The Rick Nash sweepstakes are on and speculation about what kind of return he'll merit is quickly spinning out of control. Â Bob McKenzie tried to dial back the enthusiasm a bit Tuesday night by suggesting that Howson may still wait on dealing his franchise winger until the draft or later in summer. Â Whether it happens that way or not, business has definitely picked up.
Many of McKenzie's media brethren were not so quick to douse the flames. Â Pierre Lebrun began the hysteria by suggesting that Howson will require four (yes that's right, four) top notch assets to justify moving Nash....
Consensus among the insiders has it that we'll see a fairly low key 2012 trade deadline come and go this February 27th. With the number of buyers heavily outnumbering the sellers as of early February, the most entertaining part of trade day may well come in watching TSN's army of panelists struggle to produce eight hours of analysis on the Jaroslav Spacek and Hal Gill trades (and a lot of this).
As far as the Leafs are concerned, it doesn't appear their primary need will be met this deadline given the current market on top six forwards with size (not...
The locking up of John Michael Liles for the next four seasonsÂ further evidences Brian Burke's team building philosophy is moving towards speed and skill and away from size and toughness.
When Burke first arrived in Toronto he quickly moved to bring in Francois Beauchemin and Mike Komisarek to join Luke Schenn as a formidable, physical trio. Not even three years later and there's a clear group of three defensemen the Leafs are building on, but the theme is not physicality this time.
With Liles now in Toronto for the long haul, he joins, in my mind, Dion Phaneuf and Jake...
Much has already been said of the struggles of Grabovski, Kulemin and MacArthur this season when playing with each other, so I won't bore you further with another long diatribe. Instead we're going to take a look at what it is that stats can show us about areas that have led to these decreased levels of play. Of course, I had the concept of this article all done before they had that amazing game against the Islanders on Tuesday, so I sound a little like a crazy person but that's life.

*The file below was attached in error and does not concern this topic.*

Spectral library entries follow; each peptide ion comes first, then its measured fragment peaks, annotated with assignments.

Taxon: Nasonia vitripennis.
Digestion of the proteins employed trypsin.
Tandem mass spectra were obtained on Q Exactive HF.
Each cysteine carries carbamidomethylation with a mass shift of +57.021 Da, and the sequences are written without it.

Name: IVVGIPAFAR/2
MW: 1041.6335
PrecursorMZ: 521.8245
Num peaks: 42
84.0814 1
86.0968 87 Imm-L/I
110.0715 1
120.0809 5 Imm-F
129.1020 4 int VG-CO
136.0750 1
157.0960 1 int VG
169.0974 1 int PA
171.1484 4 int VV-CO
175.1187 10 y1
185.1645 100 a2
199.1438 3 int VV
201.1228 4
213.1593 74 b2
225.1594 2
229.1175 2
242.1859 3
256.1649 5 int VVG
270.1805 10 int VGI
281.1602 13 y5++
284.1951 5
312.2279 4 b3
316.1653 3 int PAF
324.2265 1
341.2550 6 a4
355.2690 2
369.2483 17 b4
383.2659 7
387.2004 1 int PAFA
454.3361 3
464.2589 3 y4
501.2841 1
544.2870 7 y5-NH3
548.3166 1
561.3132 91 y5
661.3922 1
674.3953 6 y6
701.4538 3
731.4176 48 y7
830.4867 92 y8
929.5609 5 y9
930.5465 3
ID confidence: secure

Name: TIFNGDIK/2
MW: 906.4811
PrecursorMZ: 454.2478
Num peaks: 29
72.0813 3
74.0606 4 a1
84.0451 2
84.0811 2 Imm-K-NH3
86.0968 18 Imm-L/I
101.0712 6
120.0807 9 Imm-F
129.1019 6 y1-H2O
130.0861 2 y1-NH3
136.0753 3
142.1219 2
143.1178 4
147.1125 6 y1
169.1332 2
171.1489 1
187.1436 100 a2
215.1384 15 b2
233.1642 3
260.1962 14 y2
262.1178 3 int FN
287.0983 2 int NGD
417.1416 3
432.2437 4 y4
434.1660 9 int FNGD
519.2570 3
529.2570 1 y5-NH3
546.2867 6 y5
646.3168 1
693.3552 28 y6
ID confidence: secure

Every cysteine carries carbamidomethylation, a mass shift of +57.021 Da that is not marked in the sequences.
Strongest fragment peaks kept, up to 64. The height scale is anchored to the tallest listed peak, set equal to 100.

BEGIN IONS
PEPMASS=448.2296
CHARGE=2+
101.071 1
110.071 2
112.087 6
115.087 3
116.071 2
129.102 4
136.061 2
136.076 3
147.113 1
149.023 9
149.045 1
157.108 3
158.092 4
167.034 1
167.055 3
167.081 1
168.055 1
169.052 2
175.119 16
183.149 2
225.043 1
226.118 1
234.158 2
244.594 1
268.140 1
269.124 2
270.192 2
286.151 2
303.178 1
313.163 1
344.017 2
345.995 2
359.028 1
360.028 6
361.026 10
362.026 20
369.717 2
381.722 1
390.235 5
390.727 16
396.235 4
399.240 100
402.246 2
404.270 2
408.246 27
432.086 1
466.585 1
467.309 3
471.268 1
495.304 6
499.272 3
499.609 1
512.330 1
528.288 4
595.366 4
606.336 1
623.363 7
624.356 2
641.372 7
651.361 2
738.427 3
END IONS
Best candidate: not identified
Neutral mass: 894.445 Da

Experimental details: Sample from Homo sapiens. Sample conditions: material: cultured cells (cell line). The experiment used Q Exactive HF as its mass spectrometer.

As far as point production goes, only Grabovski is...
In what has been an incredibly positive season for the Maple Leafs thus far, it is Joffrey Lupul who stands out the most. Sure, Phil Kessel has been great, but with his skill set we all knew he would break out soon enough. With Lupul, the massive jump in production (1.07 PPG) has been the best surprise of the year. After a promising start to his career, back injuries took him down a notch with the ultimate result of being a salary dump in the Beauchemin trade. The important question to ask is whether this season is an aberration...
On the Toronto Maple Leafs, no player has the combination of tenacity and skill that Mikhail Grabovski plays with each and every night.Â First labeled as a peripheral playmaking center, Grabovskiâ€™s game has evolved to the point where heâ€™s as competent finishing plays as he is setting them up, all while playing with zeal unmatched in the blue and white.Â But moving forward is he what the Toronto Maple Leafs need to be a playoff team in the near future?
On pace for his 3rd 20 goal season since being acquired in 2008 from the Montreal Canadiens, Grabovski has been...
A dozen thoughts, observations, or interesting stats for your Wednesday night: